Venice--a magnificent Adriatic, holiday city which becomes a city
of an unexplained epidemic and a city of death for Aschenbach.
Gustav von Aschenbach–-a well-known, outwardly successful, but
inwardly lonely German author who has lost the feelings for
life's excitement and pleasures.
Tadzio–a young Polish boy vacationing with his family in Venice.
Thomas Mann's famous novel tells the story of Aschenbach, who
decides to vacation in Venice to rejuvenate his interest in life,
and of Tadzio, who causes Aschenbach to realize passions again in
his life as Aschenbach admires, fantasizes, and loves the boy
from afar. Heim's translation treats Aschenbach with respect,
even compassion, and the reader comes to grips with
Aschenbach's mental and physical transformation from a
disenchanted, dignified adult who upon seeing Tadzio, a beautiful
young teen, rediscovers his own youth and a thirst for love.
Symbolism is present throughout the novel, but Heim's translation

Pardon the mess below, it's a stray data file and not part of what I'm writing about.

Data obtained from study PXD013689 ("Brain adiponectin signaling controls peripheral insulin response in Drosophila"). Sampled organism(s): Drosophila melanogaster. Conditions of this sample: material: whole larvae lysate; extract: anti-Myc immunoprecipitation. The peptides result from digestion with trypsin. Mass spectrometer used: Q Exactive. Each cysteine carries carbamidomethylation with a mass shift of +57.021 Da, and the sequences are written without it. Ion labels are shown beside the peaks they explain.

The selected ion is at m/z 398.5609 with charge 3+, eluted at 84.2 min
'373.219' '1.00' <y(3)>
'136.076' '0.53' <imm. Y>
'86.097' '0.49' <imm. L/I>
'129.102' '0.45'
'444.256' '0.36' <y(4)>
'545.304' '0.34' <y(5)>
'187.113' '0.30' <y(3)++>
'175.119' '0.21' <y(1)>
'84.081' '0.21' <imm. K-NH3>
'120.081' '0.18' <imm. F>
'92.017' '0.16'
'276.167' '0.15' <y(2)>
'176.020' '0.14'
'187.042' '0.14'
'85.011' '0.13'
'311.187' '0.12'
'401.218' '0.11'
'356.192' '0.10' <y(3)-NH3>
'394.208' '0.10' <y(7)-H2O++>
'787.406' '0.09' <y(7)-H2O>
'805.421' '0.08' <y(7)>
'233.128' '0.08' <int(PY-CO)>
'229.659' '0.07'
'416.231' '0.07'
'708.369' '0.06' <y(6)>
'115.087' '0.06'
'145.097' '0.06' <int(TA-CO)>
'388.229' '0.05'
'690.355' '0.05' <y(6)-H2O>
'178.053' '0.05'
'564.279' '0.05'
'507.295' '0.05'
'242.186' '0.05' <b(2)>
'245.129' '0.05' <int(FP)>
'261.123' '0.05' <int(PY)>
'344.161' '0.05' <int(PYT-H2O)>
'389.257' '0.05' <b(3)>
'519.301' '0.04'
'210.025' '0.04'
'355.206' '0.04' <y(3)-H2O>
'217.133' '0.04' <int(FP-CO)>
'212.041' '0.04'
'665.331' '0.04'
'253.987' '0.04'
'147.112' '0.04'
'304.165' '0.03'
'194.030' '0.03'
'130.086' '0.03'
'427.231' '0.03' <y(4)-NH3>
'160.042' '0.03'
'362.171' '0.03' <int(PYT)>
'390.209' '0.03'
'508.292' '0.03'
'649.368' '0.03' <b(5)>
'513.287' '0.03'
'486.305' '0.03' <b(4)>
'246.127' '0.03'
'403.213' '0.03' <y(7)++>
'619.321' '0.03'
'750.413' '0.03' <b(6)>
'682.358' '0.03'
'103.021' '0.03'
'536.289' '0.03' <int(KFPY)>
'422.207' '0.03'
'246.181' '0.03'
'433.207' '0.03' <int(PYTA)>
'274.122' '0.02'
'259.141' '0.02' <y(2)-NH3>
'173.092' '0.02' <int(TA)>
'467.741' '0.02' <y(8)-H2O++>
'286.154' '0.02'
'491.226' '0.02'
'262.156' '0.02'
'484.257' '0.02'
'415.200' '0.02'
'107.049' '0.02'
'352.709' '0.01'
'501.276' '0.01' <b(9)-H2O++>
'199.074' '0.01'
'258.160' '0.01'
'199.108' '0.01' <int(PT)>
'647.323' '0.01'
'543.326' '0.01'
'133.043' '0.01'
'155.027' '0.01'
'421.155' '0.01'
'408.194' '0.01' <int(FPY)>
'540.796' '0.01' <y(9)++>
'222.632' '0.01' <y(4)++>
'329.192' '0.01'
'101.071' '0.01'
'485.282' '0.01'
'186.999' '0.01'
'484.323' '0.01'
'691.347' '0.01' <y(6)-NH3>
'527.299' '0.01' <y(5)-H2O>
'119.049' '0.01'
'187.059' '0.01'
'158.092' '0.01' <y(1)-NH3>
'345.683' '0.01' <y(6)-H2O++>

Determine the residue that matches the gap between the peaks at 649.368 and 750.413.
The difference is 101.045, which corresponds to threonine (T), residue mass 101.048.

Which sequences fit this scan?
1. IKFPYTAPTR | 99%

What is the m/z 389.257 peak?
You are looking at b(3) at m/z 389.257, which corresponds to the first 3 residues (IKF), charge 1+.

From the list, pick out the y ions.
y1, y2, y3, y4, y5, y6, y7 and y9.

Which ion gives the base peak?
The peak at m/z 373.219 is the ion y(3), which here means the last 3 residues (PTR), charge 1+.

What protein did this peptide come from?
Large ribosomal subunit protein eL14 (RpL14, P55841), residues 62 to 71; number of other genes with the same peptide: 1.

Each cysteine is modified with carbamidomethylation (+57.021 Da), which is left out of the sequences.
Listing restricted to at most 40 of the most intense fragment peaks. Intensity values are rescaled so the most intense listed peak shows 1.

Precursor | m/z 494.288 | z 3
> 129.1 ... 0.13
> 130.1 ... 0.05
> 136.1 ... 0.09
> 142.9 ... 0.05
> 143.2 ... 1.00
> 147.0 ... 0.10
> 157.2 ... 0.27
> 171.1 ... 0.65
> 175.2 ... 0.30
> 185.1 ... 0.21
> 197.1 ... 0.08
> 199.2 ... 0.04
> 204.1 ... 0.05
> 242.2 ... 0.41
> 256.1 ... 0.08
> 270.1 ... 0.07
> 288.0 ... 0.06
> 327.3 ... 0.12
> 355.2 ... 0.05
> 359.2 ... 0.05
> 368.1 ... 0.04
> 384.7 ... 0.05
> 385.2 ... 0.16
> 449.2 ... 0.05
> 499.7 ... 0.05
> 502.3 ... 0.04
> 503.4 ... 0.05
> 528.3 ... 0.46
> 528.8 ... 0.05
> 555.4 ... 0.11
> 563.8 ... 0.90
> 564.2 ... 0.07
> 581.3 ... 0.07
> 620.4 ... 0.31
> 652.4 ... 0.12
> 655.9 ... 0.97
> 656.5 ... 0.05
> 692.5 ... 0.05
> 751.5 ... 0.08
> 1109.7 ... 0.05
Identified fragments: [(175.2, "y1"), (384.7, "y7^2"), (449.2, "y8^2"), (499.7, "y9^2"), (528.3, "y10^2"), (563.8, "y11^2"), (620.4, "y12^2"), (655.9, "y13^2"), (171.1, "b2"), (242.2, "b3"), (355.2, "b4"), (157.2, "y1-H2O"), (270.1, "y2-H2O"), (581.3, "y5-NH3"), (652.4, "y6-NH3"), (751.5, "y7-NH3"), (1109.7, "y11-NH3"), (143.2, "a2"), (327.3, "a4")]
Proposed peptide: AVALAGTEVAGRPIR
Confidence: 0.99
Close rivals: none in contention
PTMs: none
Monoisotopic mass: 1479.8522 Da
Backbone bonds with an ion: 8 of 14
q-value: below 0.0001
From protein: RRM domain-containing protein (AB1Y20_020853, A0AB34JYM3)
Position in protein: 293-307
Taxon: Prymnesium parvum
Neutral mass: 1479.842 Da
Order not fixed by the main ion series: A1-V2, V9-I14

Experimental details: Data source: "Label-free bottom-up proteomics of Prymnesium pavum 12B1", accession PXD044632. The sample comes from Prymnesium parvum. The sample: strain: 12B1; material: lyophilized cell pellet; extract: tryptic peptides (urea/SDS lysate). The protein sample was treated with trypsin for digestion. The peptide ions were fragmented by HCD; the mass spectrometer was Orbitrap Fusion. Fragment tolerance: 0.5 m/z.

permits the reader to draw on his or her own experience to
interpret its importance. For example: the stranger in the
cemetery Aschenbach observes on his way to catch a tram is
described in detail and apparently has a significant impact on
Aschenbach's decision to travel and "change his scenery" for the
summer months. Venice's black gondolas, representing death, are
also symbolically important. And the city itself – a decaying city,
a city with an encroaching epidemic – casts its spell over
Aschenbach. The novel, however, whether through the writer's
words or the translator's, permits the reader to decide the
importance and effect of the symbolic elements.
According to Michael Cunningham's "Introduction", Heim's
translation treats Aschenbach differently from other
translations. Cunningham discusses the differences in character
development in various translations and explains the effect of
Heim's approach to Mann's intended meaning. The book is an easy
read, but much of the meaning and significance is realized after
the "story" has been read. Readers who have a vision of Venice,
whether armchair or personal, will be impacted by Heim's
description of the city. For those readers who have read other
translations of Death in Venice – read this one and compare the
character development, the descriptions, and intended effects.
For those readers who have not read Mann – read Heim's translation
for a thought-provoking experience.